I really liked how this was written.  I liked the details which cause the narrator to step back from the past.  There’s lots of little asides- an incident with alcohol causes him to look back to childhood Christmases with his parents and their tipple of choice, advocaat.  So as their child is not left out he is given a glass but his is custard.  A small moment which I felt said a lot about this character.

I was never less than intrigued by this story.  My main quibble comes with the novella form.  I end up feeling slightly short-changed and here I would have liked the plot to be fleshed out into greater length.  There was certainly enough material here for this to have happened and especially as I was enjoying the writing so much.  Some of Adam Mars-Jones’ other fiction is quite substantial so now I feel I’ve dipped into his writing and been enthralled that I would benefit from exploring further.

four-star

Box Hill was published by Fitzcarraldo in 2020.

A Traveller At The Gates Of Wisdom- John Boyne (Doubleday 2020)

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Here is an author who, in my eyes, achieved virtual perfection with his “The Heart’s Invisible Furies” (2017), certainly one of my all-time favourite novels. I still have plenty of John Boyne to read, having only read three of his children’s/young adult titles and two of his adult works but I’ve experienced enough to know that his latest is a marked departure from what I’ve read before.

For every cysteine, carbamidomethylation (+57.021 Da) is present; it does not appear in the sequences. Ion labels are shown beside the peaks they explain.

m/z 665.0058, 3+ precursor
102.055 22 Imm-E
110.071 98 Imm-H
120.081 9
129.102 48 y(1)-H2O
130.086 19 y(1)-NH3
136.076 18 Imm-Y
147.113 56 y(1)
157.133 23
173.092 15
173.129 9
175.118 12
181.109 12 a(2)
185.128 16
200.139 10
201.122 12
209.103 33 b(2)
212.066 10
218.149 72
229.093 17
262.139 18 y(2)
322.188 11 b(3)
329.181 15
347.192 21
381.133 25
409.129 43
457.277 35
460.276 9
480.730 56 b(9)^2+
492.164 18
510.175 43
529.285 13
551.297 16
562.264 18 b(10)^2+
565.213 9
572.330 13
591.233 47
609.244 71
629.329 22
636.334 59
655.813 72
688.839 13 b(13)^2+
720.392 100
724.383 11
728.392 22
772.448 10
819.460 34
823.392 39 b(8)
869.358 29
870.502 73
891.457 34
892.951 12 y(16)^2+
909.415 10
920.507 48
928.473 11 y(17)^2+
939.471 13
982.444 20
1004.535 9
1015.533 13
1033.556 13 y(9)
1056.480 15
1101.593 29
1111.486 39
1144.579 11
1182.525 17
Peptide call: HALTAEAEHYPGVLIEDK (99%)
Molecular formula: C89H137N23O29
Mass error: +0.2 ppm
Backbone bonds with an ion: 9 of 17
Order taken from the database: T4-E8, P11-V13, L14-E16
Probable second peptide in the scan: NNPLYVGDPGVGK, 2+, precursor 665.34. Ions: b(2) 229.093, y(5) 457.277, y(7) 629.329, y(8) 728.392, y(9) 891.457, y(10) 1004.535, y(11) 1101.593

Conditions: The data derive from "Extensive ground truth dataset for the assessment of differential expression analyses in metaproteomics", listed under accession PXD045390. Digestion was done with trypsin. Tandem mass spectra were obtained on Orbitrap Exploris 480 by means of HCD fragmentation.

This Irish writer is no stranger to the historical novel but here, in a book which can truly be called epic, he has taken on the whole of world history starting from Palestine in AD1 to the present day and beyond to 2080. This has been done, and here is the conceit of this novel, with ostensibly the same main character, or different manifestations of this character throughout history. It can certainly be seen as a novel of reincarnation with the main character (never named) moving on with his life in different times and different locations. There’s an obvious spiritual element here with its implied growth towards wisdom which initially made me a little nervous as to make this too explicit often results in leaden writing I’ve found (Paolo Coehlo springing to mind). I hoped Boyne would handle this with a lightness of touch to make it work.